A Starry Spotlight: Geopolitics in outerspace
On June 7 last summer, Russia threatened to leave the International Space Station (ISS) if the US did not lift certain sanctions. Otherwise, Russia would develop its own space station. In December 2019, two years before, President Trump signed a bill that would establish the U.S. Space Force. This would be the sixth branch of the U.S. military.
These striking developments reveal a new stage for geopolitical struggle: outer space. “The prospect of armed conflict in outer space unfortunately appears to be growing”, according to Michael Schmitt, professor of International Law in the UK.
Outer space had already been part of the struggle between the Americans and Russians before. The space race was a prominent part of the Cold War, where there was a competition over which superpower would conquer space first. History therefore seems to repeat itself, you might say. Yet contemporary space politics differ fundamentally from that of the previous century. While outer space and its exploration were mainly trophies to be gained in the overall battle during the Cold War, today this same space is becoming an actual potential battle arena.
With the increasingly developed space technologies, there is also an increasing dependence on space; one that applies to almost all countries. Just to name some examples: on the basis of space stations, crucial research is carried out continuously and the many satellites ensure that people on earth can be in contact with each other 24/7. With this independence comes vulnerability. ‘’Today, the potential of a space attack is as dangerous to us as a nation as the threat of a nuclear attack was in the 20th century,” said Robert Walker in The Hill. According to him, satellites are already chasing other satellites, and several countries and commercial parties have started developing space weapons. An example of this is Mission Shakti, India’s successful weapons test. The weapon managed to destroy one of India’s own satellites during the test. With this, the country joined a list of other countries that already accomplished in the making of such weaponry: China, Russia and the US.
What is interesting to see is that developments and established collaborations regarding outer space are often a direct reflection of the geopolitical situation on planet Earth. “It has been said that space is a lagging indicator for politics on Earth”, said Victoria Samson from Secure World Foundation. New tensions between Moscow and the west, and the ever-growing power struggle between Beijing and Washington DC, led to the development of close ties in several strategic arenas between Russia and China. This Sino-Russian cooperation was made clear on March 9 this year, among other things, when the two signed a memorandum to join forces.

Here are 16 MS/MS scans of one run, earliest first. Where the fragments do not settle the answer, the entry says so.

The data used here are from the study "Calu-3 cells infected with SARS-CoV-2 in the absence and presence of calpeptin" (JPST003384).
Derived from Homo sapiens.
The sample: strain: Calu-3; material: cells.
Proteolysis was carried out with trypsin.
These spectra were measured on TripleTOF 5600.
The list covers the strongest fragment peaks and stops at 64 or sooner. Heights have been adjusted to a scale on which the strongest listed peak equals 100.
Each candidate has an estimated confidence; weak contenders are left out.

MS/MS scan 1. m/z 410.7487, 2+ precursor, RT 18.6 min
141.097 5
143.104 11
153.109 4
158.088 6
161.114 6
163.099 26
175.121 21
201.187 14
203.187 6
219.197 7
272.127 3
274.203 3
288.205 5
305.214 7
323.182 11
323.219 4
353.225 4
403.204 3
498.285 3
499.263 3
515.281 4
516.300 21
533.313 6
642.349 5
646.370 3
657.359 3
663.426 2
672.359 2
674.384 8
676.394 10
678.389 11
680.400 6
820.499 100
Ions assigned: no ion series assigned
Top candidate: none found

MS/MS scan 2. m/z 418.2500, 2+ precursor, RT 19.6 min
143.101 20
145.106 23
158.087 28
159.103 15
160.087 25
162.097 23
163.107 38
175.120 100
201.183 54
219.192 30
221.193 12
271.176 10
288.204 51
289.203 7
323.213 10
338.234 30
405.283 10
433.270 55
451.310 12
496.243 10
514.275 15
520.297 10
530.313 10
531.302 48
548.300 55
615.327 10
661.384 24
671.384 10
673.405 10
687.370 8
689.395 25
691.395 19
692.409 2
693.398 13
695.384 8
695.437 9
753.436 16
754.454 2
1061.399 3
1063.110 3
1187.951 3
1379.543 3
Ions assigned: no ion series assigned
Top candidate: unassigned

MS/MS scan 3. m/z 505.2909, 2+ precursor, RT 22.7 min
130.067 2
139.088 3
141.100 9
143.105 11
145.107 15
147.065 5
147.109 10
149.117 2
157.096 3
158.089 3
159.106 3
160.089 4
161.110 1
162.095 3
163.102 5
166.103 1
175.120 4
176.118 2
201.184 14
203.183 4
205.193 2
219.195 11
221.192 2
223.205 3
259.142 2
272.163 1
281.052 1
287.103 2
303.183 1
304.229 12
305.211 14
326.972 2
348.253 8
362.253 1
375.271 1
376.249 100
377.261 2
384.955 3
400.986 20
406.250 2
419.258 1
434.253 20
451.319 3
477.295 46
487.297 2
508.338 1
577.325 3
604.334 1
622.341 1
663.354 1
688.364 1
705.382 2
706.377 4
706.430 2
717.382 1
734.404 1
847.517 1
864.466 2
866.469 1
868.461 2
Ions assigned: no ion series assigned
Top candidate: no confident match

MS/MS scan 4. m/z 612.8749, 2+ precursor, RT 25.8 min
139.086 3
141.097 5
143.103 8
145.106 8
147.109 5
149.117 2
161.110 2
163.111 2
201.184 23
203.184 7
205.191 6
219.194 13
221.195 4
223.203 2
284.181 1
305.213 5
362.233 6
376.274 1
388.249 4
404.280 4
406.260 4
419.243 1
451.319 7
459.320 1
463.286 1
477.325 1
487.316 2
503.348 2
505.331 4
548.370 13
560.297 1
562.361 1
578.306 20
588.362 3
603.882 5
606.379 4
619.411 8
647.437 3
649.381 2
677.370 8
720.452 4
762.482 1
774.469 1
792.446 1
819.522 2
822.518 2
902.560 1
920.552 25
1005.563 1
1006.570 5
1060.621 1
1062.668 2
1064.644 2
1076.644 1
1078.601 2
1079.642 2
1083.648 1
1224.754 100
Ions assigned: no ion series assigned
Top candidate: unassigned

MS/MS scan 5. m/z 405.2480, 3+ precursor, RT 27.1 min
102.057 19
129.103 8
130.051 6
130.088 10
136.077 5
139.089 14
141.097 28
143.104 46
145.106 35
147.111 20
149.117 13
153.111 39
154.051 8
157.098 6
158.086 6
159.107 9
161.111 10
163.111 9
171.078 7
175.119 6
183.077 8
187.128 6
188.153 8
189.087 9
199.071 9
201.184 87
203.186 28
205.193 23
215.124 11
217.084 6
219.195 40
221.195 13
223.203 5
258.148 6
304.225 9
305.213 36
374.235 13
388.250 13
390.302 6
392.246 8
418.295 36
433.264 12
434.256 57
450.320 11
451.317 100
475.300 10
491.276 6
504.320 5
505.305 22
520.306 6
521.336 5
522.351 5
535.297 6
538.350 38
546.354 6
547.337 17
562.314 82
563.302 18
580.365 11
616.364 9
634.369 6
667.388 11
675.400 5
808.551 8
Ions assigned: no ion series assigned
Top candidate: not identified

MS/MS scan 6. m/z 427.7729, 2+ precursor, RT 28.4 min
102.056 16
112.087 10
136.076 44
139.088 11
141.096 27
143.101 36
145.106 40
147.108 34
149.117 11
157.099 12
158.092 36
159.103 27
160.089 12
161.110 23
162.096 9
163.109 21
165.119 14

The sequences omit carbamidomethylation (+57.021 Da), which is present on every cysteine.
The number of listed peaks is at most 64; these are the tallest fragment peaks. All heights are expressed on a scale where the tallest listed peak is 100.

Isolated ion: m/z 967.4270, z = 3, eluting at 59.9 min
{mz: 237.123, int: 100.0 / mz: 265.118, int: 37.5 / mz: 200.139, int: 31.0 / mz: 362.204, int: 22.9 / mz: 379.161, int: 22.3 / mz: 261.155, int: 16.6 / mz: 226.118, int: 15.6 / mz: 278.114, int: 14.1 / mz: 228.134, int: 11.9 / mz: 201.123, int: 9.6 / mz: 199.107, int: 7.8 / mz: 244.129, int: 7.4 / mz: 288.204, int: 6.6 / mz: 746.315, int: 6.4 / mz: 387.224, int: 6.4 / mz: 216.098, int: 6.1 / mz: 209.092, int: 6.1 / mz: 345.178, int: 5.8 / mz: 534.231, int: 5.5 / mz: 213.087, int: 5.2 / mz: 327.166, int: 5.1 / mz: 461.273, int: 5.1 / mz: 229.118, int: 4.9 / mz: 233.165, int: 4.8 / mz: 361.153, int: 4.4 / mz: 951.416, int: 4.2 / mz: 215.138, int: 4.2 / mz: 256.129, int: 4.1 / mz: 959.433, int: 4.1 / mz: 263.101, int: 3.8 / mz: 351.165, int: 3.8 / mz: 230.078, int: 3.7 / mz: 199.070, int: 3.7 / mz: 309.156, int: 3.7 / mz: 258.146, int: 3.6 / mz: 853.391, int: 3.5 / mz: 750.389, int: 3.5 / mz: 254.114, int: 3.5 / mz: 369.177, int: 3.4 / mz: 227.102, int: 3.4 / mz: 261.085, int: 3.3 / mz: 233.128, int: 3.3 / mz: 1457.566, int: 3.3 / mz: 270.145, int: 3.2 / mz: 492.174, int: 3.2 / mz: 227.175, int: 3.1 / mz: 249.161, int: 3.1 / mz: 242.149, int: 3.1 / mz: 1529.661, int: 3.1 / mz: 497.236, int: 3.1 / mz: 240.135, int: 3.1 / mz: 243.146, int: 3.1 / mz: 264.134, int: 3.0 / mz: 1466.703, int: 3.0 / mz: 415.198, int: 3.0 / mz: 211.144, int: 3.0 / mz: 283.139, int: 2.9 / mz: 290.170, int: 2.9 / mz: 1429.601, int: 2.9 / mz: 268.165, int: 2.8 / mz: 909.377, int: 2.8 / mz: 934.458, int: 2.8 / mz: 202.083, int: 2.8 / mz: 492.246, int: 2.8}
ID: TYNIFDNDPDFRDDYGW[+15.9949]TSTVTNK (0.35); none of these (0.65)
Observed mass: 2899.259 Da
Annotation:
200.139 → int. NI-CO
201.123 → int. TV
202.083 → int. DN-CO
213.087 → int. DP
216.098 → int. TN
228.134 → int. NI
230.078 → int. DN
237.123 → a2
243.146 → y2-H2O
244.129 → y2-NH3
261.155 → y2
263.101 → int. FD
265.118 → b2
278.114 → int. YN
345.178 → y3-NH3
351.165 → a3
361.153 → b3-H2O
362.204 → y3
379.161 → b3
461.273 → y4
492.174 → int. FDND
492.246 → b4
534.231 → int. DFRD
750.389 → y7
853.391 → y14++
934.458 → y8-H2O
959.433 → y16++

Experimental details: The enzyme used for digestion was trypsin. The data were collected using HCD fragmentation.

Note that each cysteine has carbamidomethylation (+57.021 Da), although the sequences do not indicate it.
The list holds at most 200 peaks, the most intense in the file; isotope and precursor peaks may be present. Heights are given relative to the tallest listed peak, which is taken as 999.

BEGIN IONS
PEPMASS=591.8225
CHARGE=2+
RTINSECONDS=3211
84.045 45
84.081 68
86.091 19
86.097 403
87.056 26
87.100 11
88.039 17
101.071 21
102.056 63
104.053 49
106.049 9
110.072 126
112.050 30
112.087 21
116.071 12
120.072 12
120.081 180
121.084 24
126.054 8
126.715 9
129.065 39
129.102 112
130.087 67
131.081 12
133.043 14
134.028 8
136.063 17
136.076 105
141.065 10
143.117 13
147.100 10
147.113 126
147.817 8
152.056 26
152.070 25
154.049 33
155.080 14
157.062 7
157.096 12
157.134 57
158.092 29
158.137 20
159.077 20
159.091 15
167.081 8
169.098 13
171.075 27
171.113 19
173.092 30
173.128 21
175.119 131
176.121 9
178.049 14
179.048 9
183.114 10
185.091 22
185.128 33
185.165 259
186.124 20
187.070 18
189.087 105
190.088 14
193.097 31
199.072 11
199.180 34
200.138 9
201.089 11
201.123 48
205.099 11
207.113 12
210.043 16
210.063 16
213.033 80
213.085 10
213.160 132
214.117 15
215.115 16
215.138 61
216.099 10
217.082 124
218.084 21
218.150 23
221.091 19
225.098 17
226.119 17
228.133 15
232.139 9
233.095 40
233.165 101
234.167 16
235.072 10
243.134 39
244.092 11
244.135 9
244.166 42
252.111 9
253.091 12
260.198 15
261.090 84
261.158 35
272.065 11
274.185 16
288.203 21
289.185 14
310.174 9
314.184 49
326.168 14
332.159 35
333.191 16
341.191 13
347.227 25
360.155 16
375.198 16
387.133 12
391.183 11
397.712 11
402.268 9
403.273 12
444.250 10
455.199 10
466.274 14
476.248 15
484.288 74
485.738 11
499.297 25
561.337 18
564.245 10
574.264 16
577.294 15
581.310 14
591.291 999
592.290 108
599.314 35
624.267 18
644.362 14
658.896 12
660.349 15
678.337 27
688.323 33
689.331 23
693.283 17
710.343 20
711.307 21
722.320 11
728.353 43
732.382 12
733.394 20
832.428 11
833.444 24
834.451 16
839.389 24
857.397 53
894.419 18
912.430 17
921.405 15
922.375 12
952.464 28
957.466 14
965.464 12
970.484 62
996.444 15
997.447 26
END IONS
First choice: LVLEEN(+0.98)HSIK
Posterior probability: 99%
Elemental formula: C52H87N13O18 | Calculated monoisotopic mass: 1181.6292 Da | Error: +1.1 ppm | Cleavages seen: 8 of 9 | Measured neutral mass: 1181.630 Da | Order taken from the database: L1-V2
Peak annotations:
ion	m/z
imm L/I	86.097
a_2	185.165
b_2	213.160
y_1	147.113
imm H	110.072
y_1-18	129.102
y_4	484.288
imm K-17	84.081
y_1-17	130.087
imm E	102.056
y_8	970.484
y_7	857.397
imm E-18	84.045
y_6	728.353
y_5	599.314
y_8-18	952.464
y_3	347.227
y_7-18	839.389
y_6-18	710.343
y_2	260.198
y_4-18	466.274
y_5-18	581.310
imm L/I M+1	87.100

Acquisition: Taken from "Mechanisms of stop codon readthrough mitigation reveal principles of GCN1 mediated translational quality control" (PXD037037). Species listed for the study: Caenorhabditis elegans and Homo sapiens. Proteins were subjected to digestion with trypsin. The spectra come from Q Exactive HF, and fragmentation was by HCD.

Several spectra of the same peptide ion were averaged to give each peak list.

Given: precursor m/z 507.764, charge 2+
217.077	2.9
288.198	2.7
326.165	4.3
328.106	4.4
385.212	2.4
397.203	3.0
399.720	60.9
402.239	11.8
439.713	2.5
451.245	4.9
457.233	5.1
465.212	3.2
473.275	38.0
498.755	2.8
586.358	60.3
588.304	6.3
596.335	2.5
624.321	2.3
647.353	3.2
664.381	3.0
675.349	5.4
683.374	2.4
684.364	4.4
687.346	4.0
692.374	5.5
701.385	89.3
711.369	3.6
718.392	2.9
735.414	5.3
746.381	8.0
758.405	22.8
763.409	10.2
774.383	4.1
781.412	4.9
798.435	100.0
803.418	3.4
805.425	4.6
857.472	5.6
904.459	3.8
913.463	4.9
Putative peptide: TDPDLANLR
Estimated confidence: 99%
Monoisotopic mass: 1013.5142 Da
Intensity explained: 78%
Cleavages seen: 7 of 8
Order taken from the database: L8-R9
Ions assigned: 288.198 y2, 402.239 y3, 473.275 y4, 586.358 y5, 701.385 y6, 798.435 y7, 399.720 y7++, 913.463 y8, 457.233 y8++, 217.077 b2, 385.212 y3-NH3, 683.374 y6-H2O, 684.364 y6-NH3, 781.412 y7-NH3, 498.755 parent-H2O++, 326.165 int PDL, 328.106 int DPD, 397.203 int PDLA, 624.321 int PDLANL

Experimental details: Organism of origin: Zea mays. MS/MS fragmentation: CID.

In order to compete with the missions of the United States and its partners, Russia and China have teamed up and made ambitious plans. As a senior fellow at the Carnegie Moscow Center stated: ‘’China has an ambitious program, has resources to match it and it has a plan.’’ And Russia, according to him, ‘’needs a partner’’. Although it is not the first time these two countries joined their forces – China’s first astronauts wore Russian spacesuits – the current partnership goes beyond just using a design for suits.
The signed memorandum of understanding on cooperation between Russia and China, includes the coordination of a series of lunar missions and the construction of a permanent research centre on the south pole of the moon by 2030. According to the deputy director of China’s Lunar Exploration and Space Program Center, Pei Zhagoyu, Russia’s next three Lunar missions will be carried out with a Chinese series of spacecraft. They are planning to do a robotic mission to an asteroid as well, in 2024.
Because this new stage for geopolitical struggle is relatively new, there is often still a lack of adequate and targeted response. Something that could bring along such a response is appropriate international treaties and laws. There is much debate about whether the existing Outer Space Treaty is sufficiently attuned to contemporary developments. Article IV of this treaty emphasizes the use of outer space for ‘peaceful purposes’, but this does not prohibit military operations in space. It is generally accepted that “peaceful” equates to “non-aggressive,” rather than to “non-military’’, resulting in military objectives still being pursued and conflict is therefore still lurking.
Because of this flaw in International Humanitarian Law, there are countries that argue for new regulations and agreements. The US has expressed its support for an open-ended working group within the United Nations, which will operate from spring 2022. The intention of this group is to discuss norms of behavior and responsibility in space operations. In this way an attempt is made to generate an international consensus on this. The EU also submitted a report to the UN last year, which discusses the need to create standards at an international level, specifically about the deliberate production of space debris that could jeopardize outer space security. Efforts are being made to draw up legally binding agreements on this.
The advanced development in space technologies of our time has led to increasing dependence on outer space – which in turn comes with vulnerability to almost all countries. While the list of countries with weapons to destroy satellites is growing, international laws to regulate this new stage of geopolitical struggle are still lacking. With the US and EU expressing their support for international (legal) bodies for outer space regulation, China and Russia however seem to expand their power by joining forces. Since the prospect of armed conflict in outer space is growing, attention should be drawn to this potentially new battle arena.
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